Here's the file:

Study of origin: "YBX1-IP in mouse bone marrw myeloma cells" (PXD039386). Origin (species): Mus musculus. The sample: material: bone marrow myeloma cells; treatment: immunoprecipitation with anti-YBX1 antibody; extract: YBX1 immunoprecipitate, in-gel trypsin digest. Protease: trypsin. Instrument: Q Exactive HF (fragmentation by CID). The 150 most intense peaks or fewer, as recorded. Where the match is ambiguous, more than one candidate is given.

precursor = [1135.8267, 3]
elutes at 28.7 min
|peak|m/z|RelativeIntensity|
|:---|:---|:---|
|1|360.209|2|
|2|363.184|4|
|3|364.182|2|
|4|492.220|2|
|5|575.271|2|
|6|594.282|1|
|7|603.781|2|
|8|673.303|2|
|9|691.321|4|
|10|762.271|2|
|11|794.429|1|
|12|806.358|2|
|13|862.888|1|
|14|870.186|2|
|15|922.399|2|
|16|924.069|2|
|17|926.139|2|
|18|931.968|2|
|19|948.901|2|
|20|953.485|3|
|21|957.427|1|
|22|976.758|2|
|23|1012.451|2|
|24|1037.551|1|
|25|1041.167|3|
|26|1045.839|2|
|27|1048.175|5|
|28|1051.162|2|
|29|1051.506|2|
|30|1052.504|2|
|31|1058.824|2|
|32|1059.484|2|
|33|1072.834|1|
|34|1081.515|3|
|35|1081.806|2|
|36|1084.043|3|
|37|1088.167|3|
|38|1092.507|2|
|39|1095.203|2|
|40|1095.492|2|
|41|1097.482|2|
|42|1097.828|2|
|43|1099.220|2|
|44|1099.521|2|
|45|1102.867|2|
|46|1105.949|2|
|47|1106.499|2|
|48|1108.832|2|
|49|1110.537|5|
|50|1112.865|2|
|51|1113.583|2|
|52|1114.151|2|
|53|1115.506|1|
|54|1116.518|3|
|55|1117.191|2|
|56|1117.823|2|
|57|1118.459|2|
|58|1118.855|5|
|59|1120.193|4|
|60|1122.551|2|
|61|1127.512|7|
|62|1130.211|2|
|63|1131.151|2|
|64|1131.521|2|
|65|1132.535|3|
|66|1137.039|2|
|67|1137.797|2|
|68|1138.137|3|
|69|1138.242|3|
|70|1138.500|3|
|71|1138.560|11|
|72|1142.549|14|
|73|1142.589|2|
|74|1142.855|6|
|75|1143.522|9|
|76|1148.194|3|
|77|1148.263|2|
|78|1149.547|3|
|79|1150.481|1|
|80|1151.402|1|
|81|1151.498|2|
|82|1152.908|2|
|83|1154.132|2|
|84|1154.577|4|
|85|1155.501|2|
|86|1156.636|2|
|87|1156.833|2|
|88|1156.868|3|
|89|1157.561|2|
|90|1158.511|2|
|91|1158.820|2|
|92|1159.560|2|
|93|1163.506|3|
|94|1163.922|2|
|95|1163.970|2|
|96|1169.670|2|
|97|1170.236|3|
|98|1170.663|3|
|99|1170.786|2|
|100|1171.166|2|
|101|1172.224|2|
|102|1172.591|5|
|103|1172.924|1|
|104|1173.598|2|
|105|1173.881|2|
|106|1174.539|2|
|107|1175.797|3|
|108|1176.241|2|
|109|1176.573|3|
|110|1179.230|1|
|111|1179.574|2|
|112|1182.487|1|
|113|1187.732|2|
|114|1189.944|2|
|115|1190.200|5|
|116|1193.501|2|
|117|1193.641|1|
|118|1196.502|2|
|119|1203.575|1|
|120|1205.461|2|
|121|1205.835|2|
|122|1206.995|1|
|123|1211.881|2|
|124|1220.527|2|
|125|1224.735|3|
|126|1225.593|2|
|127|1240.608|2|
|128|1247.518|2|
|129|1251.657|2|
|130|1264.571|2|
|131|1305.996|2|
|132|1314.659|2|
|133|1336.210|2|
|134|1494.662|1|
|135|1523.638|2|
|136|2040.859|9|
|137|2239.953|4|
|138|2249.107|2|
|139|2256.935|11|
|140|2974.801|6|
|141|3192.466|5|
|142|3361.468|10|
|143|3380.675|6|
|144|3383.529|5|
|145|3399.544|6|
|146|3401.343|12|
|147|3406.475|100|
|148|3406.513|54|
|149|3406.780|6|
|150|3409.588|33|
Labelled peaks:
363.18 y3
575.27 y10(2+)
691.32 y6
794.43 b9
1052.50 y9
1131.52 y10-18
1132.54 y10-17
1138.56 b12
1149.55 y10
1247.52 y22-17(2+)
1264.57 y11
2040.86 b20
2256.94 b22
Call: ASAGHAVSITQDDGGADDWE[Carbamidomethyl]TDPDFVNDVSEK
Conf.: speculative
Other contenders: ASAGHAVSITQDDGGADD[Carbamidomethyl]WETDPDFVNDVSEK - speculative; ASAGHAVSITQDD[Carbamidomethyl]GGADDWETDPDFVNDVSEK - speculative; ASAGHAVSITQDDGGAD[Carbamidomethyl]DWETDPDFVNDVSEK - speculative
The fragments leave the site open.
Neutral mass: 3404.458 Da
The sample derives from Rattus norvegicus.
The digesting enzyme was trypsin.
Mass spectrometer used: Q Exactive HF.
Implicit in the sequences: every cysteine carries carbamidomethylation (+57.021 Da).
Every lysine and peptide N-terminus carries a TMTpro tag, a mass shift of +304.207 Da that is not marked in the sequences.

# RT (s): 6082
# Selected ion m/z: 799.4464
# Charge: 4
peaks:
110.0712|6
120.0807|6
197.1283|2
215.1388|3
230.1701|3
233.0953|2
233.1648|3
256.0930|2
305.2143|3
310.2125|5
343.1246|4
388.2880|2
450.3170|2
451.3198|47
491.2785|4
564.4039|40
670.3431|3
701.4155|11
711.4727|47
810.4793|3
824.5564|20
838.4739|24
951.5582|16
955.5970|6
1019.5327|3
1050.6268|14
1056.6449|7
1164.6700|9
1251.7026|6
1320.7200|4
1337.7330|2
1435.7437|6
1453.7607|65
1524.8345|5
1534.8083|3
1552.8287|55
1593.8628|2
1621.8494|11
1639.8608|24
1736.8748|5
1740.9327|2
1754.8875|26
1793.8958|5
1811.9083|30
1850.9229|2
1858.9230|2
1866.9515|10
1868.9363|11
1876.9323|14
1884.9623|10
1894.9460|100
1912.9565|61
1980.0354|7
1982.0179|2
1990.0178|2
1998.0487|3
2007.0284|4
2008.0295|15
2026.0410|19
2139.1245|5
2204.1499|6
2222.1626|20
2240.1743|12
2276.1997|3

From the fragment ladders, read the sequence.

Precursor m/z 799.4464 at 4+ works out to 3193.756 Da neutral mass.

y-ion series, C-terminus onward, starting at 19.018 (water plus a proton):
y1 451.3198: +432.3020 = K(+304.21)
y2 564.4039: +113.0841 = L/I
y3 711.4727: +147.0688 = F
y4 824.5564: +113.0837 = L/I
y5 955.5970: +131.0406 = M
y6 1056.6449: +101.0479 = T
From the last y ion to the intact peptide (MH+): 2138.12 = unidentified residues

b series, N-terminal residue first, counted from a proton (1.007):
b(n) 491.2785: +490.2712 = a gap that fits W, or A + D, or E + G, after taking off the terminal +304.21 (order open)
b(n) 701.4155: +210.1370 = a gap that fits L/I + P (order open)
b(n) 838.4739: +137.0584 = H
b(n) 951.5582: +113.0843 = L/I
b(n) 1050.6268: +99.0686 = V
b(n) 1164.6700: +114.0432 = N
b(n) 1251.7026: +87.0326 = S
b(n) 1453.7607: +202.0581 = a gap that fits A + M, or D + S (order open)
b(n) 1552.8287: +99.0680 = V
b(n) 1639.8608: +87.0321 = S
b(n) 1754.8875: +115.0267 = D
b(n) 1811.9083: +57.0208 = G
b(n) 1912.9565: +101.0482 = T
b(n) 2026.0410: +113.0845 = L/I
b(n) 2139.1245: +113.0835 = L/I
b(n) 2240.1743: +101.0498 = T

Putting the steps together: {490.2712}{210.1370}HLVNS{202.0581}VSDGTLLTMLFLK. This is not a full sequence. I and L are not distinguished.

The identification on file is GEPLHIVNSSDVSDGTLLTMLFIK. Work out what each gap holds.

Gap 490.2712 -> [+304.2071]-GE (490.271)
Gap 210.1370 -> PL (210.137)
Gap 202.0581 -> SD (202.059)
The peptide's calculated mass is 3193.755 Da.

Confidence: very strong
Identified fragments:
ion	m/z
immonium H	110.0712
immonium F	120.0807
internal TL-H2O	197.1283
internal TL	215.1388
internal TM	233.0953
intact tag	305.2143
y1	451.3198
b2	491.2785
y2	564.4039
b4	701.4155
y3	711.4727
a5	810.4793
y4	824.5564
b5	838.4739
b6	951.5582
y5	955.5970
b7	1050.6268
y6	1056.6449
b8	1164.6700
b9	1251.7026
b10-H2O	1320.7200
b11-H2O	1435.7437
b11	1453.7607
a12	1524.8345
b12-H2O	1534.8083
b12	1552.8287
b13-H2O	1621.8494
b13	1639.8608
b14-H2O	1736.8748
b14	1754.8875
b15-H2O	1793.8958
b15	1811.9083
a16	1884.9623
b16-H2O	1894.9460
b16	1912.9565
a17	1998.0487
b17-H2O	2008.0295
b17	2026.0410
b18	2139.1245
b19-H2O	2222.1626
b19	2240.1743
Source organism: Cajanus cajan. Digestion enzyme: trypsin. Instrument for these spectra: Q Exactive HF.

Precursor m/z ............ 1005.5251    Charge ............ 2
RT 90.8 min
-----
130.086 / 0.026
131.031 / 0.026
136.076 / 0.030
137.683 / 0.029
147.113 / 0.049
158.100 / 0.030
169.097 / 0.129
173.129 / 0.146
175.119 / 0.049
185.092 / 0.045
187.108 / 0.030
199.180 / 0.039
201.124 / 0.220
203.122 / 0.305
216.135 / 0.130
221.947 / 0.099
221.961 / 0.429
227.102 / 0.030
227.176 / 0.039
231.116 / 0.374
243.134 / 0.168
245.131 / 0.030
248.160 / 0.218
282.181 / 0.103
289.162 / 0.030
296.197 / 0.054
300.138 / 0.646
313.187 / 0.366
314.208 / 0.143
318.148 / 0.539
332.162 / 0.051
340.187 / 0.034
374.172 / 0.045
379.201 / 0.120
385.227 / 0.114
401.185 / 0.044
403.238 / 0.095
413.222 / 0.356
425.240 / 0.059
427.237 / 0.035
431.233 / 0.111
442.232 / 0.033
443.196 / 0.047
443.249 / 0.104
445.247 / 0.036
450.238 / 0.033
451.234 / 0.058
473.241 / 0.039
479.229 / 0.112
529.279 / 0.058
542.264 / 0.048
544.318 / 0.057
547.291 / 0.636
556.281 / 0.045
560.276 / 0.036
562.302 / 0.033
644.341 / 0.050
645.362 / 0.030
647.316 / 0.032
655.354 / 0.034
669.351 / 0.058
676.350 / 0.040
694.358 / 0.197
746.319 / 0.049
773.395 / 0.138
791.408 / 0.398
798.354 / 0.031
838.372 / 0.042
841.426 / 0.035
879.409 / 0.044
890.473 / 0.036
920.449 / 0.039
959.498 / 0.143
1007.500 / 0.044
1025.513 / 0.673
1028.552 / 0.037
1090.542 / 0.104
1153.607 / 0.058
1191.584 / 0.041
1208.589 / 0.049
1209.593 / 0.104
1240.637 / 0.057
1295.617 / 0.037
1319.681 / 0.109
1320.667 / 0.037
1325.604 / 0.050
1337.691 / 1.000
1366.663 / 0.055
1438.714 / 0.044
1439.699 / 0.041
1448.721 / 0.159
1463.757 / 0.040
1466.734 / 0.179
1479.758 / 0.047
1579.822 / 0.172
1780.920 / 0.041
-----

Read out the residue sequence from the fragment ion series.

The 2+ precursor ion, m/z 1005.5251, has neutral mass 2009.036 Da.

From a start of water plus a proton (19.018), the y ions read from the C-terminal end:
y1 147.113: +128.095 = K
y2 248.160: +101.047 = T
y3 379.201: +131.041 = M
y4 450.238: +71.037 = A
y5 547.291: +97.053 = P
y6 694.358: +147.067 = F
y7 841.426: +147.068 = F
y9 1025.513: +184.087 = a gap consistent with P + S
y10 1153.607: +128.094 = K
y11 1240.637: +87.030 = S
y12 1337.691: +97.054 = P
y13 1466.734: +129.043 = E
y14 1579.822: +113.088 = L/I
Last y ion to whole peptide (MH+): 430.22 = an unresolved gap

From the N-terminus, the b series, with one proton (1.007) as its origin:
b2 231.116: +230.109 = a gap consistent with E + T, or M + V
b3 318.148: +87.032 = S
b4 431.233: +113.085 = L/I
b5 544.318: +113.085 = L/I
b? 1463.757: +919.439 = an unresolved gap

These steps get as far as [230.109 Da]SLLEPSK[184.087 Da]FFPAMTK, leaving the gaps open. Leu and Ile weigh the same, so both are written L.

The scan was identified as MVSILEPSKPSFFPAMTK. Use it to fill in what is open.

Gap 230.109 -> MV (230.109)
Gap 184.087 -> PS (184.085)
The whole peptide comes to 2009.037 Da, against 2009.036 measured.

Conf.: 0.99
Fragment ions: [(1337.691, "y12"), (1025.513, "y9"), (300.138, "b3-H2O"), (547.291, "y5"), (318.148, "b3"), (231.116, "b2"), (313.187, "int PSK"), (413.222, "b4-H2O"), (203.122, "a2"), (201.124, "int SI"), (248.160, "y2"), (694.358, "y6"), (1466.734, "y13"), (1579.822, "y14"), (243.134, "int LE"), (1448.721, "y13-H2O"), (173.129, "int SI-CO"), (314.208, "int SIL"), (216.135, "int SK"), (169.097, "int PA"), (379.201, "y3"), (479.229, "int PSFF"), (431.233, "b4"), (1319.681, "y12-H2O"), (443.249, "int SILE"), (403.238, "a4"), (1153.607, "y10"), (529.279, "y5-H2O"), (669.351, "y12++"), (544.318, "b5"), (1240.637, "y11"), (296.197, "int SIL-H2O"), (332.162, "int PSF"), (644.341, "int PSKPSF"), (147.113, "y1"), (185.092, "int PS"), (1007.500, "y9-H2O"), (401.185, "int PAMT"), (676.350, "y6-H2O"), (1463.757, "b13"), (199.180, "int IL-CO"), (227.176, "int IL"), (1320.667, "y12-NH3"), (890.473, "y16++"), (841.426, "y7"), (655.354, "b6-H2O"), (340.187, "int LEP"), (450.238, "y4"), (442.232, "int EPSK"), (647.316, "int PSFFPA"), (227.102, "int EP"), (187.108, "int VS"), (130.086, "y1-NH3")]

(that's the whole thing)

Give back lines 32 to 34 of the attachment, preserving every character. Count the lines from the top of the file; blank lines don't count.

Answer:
|27|1048.175|5|
|28|1051.162|2|
|29|1051.506|2|